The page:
In May 2004, EPA filed a motion for summary judgment. EPA argued that GE's challenge was solely a facial one and that it had to be analyzed under the Salerno doctrine. See United States v. Salerno, 481 U.S. 739 (1987). Under Salerno, a plaintiff pursuing a facial challenge must establish that a statute is unconstitutional in every application. Id. at 745. EPA argued that, at the very least, CERCLA is constitutional in emergency situations and hence GE's facial challenge had to fail. This Court agreed and granted EPA's motion for summary judgment on GE's facial (or textual) challenge to CERCLA in March 2005. General Electric III, 362 F. Supp. 2d at 330. Considering only the text of CERCLA, this Court held that section 106 does not deprive PRPs of property interests without a sufficient judicial hearing. Id. at 338-42. Nor is section 106 as written so coercive as to deprive PRPs of procedural due process under Ex parte Young and its progeny. Id. at 342-43. This Court held that "[t]he ability of the PRP to choose, under the language of the statute, whether to comply with a section 106 order is key." Id. at 339. By choosing not to comply, a PRP receives a pre-deprivation hearing in a federal district court. That court also has the sole discretion to impose penalties for noncompliance, thereby releasing any unconstitutional pressure that might otherwise be inherent in the statute. Finally, the Court held that because section 106 would be constitutional in a true emergency situation even if a PRP were deprived of a property interest before an adequate judicial hearing, GE's facial challenge failed under Salerno. Id. at 343-44.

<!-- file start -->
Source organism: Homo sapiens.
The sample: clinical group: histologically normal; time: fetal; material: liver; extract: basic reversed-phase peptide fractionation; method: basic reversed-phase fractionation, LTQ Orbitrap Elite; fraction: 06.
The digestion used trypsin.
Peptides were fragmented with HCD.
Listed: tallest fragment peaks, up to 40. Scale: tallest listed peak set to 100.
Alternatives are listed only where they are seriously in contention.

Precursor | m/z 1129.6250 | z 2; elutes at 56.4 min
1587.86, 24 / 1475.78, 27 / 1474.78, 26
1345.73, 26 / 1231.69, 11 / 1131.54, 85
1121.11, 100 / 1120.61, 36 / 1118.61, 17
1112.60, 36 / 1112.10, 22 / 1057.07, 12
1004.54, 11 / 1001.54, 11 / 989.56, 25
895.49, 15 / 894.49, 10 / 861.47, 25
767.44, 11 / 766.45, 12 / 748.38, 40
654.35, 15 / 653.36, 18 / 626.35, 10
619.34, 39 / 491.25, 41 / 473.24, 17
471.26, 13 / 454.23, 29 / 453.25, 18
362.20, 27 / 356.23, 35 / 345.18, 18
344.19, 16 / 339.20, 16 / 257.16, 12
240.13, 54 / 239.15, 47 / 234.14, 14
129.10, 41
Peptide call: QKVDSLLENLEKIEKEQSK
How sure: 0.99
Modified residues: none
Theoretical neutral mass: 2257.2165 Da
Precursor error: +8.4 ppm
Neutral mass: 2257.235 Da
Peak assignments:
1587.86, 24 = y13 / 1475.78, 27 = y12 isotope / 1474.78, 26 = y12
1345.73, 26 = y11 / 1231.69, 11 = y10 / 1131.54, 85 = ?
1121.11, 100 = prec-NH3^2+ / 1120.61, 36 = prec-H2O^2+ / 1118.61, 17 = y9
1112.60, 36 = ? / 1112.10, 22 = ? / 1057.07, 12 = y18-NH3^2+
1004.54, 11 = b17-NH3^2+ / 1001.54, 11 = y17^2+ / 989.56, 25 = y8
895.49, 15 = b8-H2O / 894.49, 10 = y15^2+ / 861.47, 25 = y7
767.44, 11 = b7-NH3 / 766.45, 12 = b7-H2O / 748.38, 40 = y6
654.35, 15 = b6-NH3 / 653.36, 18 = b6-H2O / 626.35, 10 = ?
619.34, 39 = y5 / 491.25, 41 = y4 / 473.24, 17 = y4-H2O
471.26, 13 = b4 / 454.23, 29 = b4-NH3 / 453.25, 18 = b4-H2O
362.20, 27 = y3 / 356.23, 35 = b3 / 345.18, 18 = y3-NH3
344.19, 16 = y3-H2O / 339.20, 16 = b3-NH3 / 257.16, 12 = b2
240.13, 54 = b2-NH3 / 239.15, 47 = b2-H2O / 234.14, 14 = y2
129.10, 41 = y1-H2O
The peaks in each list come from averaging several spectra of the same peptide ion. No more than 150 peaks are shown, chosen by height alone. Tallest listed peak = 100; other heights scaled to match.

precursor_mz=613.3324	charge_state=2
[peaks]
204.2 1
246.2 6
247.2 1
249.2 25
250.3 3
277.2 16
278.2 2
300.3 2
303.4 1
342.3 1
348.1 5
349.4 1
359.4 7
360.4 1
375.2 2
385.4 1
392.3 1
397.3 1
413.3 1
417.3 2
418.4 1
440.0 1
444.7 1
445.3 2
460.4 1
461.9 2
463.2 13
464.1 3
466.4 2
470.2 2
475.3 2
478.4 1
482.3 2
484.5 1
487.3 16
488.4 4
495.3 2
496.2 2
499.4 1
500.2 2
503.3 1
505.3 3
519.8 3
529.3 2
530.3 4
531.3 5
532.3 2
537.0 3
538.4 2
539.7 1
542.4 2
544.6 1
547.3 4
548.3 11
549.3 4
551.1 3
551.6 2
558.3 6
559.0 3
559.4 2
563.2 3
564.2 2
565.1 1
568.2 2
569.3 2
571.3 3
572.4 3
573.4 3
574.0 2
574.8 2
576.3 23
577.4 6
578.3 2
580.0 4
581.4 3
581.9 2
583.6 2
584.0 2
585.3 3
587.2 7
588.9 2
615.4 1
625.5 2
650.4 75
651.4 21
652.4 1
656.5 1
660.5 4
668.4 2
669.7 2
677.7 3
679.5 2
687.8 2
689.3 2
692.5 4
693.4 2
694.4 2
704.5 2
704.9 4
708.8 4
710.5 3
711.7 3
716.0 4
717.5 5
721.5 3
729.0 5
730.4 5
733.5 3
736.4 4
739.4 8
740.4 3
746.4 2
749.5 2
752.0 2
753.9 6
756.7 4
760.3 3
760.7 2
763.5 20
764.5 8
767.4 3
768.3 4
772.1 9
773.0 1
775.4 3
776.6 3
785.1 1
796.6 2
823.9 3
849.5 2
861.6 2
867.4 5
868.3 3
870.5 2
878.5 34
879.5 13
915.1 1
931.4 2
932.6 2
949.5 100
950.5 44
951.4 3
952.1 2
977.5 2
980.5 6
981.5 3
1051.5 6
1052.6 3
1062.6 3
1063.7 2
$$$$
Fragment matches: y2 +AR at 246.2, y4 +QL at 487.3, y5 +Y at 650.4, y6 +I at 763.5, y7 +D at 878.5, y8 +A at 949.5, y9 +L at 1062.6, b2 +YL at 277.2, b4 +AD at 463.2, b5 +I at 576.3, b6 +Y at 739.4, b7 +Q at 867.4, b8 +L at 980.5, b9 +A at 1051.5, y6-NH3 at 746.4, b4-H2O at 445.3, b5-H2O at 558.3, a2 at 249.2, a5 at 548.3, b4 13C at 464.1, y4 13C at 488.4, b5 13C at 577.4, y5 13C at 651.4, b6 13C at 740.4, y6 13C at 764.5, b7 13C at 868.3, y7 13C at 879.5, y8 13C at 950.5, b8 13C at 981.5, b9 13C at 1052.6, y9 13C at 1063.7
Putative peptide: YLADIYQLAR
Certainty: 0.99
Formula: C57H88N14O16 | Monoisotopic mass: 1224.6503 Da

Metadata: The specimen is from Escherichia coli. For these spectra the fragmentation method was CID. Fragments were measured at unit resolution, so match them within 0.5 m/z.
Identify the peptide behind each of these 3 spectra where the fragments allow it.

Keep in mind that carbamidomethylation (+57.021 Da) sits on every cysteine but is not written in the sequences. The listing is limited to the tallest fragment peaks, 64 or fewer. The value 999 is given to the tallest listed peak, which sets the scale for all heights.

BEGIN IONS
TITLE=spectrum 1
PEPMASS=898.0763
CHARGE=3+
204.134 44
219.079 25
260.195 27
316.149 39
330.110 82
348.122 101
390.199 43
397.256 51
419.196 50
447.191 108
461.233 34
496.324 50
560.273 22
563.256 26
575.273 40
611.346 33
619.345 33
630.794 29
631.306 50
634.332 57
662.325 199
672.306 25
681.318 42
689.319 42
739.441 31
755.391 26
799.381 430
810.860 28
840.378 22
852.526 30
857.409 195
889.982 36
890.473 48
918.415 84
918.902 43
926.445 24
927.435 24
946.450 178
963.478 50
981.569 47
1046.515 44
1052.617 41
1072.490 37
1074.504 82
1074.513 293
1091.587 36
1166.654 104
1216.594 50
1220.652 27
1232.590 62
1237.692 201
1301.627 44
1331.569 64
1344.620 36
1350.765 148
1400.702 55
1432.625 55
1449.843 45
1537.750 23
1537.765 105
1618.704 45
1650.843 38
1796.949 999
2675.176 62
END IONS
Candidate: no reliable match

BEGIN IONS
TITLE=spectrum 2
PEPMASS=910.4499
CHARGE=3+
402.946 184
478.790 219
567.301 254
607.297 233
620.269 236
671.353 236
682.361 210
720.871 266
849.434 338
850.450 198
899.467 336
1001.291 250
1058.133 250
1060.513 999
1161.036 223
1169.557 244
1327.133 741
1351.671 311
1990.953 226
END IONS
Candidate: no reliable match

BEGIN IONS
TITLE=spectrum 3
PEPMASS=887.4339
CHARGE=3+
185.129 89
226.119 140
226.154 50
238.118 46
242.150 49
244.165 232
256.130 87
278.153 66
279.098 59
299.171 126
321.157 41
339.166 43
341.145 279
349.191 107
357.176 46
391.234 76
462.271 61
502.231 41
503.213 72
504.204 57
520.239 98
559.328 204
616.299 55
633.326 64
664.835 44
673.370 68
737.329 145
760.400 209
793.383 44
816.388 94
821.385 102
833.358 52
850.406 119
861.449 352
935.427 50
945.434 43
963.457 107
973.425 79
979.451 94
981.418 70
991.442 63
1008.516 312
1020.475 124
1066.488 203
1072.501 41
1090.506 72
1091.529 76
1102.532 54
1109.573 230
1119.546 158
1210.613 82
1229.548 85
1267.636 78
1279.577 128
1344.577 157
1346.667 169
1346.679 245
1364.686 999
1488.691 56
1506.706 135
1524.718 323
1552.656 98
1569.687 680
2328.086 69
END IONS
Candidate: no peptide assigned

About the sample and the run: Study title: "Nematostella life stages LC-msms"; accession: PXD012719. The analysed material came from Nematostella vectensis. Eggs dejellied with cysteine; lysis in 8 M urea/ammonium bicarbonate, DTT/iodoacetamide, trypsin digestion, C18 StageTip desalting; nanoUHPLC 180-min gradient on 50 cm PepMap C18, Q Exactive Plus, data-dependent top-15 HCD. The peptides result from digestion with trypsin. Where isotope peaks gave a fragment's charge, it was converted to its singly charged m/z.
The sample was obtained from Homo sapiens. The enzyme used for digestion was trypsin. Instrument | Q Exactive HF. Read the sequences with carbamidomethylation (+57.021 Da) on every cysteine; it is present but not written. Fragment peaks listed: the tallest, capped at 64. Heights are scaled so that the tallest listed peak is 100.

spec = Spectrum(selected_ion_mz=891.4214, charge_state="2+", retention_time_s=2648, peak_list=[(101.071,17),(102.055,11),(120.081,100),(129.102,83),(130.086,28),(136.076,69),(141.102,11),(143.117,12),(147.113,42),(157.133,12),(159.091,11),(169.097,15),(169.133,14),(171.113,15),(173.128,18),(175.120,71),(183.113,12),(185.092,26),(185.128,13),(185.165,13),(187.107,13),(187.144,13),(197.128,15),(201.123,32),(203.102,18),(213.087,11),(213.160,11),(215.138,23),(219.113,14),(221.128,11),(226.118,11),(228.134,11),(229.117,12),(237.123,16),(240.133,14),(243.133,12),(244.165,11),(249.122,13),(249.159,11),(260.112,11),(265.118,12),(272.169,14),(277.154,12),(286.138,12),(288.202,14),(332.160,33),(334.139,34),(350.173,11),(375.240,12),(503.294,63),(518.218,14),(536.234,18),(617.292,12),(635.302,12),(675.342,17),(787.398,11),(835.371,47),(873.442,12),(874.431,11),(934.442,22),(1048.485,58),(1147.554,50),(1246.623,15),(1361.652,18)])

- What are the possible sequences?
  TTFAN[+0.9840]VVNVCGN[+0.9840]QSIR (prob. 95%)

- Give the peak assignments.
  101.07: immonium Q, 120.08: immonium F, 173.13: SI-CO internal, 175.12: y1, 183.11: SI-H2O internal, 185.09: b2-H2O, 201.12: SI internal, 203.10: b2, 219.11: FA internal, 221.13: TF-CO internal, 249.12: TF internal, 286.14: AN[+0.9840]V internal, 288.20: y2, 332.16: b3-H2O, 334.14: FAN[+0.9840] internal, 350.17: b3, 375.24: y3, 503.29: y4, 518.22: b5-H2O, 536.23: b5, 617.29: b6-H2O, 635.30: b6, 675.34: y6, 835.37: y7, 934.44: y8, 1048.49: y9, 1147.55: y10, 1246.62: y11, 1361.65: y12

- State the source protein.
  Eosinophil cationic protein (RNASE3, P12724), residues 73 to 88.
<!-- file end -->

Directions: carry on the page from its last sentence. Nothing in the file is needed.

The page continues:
This Court disagreed, however, that GE's facial and "pattern and practice" claims were one and the same. See id. at 333-36. EPA argued that when the court of appeals remanded the case to this Court, it had held that only facial claims cleared the section 113(h) jurisdictional hurdle. Therefore, EPA reasoned, only GE's facial challenge was before this Court on remand. To be sure, this Court recognized that some isolated language from the D.C. Circuit's opinion did support EPA's position. But the D.C. Circuit's opinion, read as a whole, firmly undercut that position. This Court noted that the court of appeals clearly distinguished between facial, systemic, and particularized challenges. Id. at 334 (citing General Electric II, 360 F.3d at 192). Moreover, the court of appeals held that facial and systemic challenges are treated similarly in analyzing jurisdictional provisions like section 113(h). The rationale, the court of appeals reasoned, is that neither facial nor systemic challenges impair the policy considerations underlying such jurisdictional bars. General Electric II, 360 F.3d at 194. Section 113(h), and provisions like it, are meant to ensure prompt responses to agency action and to avoid litigation until the responses are complete. Because neither facial nor systemic challenges would delay the clean-up at any particular site, they are treated the same for purposes of section 113(h). Id.
The Court found this key point inescapable given the cases that the court of appeals relied upon in reaching its holding. General Electric III, 362 F. Supp. at 335 (citing General Electric II, 360 F.3d at 192-93). For example, the court of appeals relied in significant part on McNary, a pattern and practice case challenging INS's administration of certain immigration law provisions.